1. Be present, (with your ability, tools, experience, materials, feelings)
2. Then Engage the task. Form a relationship with it, make it personal, invest yourself in it, be subjective rather than objective.
3. Learn the tools beginning with a pencil, then a pen, then the others (brush, marker, Adobe etc)
4. Keep your work but don't take it seriously. Move fast and lose too much caution on the front end. Realize the only piece of work is the one you accept as the end of the process, so overlay overlay overlay x a hundred.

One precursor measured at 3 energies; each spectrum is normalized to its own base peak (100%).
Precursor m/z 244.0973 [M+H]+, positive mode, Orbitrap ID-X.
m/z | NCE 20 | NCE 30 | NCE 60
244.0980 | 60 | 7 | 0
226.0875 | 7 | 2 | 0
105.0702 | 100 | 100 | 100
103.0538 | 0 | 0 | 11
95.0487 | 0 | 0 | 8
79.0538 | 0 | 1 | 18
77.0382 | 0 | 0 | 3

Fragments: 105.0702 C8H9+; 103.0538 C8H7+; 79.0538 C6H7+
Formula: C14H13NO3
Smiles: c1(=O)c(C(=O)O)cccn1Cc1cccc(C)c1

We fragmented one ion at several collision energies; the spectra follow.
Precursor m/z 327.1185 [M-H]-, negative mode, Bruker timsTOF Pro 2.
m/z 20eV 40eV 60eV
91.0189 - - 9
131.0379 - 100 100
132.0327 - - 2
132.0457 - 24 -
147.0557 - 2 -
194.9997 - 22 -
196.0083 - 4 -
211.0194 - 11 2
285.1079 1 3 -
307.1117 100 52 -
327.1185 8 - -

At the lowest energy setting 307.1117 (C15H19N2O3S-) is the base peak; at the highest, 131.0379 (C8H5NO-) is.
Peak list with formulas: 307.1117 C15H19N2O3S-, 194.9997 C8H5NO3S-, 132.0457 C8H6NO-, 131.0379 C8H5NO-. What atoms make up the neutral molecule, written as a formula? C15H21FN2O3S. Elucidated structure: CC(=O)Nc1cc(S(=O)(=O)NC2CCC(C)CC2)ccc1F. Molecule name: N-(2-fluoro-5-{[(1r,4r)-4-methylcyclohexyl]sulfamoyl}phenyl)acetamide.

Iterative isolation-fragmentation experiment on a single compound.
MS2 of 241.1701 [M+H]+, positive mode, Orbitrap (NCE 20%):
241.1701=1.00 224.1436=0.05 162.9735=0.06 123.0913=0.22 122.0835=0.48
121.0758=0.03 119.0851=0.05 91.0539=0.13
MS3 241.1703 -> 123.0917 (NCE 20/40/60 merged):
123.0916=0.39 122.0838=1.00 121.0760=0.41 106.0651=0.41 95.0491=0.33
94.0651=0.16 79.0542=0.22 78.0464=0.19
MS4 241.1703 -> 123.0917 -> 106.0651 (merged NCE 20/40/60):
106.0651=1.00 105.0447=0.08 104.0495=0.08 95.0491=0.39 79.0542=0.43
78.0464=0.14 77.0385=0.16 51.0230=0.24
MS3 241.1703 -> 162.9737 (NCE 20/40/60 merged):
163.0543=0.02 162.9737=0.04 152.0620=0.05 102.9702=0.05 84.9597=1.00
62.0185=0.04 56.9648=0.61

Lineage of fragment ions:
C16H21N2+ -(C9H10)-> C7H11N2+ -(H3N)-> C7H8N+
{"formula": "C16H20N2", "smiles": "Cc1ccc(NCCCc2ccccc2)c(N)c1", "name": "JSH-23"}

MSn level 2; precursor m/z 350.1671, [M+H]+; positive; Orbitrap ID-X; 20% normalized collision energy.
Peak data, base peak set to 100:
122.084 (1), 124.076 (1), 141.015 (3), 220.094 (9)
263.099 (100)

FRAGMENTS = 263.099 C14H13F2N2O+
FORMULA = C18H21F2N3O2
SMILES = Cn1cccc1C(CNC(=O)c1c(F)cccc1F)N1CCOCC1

5. Study precedent. Borrow from it, steal it, then throw it away. Pretend it was your idea.
6. Study the artistic process from a classical viewpoint. Masters, students, guilds, simple tasks, tracing, advancements, critique, craft, patience, the long haul.
7. Accept your idiosyncrasies. Let your flaws be part of your statement. You can't fix yourself.
In addition to art and architecture, Phil is an author of two books.